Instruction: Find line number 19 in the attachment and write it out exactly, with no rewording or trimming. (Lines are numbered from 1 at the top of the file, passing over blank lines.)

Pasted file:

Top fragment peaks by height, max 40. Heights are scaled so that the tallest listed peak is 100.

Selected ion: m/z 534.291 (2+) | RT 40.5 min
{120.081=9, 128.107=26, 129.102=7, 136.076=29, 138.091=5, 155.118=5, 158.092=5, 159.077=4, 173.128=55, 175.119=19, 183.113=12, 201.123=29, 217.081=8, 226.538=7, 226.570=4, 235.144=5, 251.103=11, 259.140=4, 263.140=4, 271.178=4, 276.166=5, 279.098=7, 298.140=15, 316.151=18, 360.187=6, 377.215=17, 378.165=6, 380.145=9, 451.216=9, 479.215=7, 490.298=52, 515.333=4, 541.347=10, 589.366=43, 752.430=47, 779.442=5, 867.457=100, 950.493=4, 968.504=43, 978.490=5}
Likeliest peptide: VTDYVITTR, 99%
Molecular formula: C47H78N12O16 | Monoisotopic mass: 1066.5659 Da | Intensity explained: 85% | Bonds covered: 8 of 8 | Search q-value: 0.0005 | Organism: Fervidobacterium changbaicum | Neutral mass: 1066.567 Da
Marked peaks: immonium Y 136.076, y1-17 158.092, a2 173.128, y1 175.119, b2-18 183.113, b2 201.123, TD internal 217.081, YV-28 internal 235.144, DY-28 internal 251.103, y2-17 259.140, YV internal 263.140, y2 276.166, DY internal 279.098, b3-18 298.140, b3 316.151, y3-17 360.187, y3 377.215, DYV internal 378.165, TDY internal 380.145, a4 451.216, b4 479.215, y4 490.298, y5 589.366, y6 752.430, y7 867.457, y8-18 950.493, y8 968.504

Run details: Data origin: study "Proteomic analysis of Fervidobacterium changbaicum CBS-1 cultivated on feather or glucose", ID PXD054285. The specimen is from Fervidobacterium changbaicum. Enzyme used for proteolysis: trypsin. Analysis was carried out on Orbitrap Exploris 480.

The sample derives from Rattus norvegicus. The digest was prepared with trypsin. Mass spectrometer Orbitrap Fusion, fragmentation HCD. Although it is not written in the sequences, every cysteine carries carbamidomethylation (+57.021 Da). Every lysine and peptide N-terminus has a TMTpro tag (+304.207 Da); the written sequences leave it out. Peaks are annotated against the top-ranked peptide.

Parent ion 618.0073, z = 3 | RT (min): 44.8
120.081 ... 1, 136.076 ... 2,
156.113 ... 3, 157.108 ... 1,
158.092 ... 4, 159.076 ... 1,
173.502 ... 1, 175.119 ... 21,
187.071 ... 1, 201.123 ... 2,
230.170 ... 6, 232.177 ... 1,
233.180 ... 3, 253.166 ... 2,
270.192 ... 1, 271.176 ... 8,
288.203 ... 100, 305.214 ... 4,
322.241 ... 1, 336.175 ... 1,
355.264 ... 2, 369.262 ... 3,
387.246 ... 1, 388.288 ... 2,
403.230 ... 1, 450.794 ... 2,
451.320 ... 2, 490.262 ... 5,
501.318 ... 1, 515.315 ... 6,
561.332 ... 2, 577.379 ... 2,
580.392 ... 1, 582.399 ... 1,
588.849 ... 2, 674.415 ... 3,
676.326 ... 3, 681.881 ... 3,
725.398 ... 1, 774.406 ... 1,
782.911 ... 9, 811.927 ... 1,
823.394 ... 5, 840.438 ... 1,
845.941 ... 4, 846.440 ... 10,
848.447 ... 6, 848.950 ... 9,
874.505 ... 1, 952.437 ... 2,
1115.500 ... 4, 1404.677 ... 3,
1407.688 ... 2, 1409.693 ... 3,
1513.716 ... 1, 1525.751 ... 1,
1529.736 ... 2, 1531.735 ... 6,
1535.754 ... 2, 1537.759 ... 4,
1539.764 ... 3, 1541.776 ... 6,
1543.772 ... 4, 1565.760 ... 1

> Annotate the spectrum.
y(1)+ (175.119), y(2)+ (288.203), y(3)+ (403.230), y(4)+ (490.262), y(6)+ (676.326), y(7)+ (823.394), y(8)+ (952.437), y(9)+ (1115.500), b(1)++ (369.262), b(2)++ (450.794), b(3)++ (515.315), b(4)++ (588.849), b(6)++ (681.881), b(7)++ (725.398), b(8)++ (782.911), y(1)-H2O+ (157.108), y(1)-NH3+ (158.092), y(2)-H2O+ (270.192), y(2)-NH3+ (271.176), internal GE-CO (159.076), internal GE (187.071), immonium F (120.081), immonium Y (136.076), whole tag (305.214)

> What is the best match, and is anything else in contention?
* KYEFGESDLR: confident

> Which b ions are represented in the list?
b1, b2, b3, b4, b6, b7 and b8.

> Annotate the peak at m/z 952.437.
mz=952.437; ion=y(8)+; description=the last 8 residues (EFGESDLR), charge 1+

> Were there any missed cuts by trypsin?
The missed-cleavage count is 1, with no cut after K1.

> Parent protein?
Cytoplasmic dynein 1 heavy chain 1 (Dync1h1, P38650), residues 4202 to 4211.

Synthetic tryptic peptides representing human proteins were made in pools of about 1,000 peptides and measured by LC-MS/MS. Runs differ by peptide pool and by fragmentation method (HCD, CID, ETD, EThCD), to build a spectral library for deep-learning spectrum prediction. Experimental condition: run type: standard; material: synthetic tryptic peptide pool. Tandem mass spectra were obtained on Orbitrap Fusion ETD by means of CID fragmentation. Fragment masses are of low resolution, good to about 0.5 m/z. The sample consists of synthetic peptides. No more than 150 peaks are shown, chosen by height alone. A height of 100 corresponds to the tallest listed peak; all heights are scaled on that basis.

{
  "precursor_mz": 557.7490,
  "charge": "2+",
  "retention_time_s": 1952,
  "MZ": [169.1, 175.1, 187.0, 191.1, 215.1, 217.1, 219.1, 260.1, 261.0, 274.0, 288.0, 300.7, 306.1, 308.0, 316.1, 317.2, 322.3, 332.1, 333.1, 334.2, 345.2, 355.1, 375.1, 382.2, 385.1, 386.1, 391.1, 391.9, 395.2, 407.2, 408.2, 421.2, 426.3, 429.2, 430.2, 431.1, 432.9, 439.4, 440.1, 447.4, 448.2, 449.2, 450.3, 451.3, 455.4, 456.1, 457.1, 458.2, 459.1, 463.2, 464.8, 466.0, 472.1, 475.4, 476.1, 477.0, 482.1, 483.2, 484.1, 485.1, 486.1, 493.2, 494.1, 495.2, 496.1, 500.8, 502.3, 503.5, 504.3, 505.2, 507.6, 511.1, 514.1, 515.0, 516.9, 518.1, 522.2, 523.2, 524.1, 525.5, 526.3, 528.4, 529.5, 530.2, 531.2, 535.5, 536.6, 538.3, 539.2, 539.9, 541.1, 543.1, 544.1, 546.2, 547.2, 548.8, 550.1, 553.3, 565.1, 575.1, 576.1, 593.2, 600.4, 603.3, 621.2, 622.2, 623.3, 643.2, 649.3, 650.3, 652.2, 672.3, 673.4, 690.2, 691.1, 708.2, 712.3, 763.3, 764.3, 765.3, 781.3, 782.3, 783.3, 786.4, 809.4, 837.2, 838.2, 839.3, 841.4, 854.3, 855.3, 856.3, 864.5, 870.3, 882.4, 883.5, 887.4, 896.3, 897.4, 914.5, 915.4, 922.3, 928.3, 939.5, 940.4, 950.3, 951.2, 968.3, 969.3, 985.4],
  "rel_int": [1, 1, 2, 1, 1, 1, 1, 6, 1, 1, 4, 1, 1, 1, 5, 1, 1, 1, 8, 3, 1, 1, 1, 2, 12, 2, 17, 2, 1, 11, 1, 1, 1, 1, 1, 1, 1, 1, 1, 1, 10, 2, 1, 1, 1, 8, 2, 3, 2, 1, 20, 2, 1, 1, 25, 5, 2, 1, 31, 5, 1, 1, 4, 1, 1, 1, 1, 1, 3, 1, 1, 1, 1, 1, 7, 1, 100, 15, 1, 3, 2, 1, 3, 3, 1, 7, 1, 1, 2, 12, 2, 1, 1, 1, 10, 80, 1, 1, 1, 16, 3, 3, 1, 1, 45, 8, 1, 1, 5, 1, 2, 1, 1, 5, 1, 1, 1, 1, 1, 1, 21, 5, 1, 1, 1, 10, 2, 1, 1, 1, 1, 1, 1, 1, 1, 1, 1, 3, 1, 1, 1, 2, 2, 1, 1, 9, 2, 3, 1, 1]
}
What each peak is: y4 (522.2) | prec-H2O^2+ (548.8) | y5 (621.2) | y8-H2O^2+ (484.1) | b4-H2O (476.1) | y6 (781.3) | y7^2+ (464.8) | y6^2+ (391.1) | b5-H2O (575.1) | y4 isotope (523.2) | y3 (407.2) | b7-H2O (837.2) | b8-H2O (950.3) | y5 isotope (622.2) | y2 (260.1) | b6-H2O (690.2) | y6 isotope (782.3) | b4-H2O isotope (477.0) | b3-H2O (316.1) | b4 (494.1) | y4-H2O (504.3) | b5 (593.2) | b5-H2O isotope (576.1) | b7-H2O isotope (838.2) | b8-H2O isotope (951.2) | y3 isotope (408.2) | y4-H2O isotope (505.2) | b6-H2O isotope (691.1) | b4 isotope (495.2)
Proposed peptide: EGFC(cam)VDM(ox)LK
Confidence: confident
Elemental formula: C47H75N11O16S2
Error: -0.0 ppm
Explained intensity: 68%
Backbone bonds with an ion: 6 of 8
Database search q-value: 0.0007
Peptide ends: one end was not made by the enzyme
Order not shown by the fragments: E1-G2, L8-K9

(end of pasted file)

322.241 ... 1, 336.175 ... 1,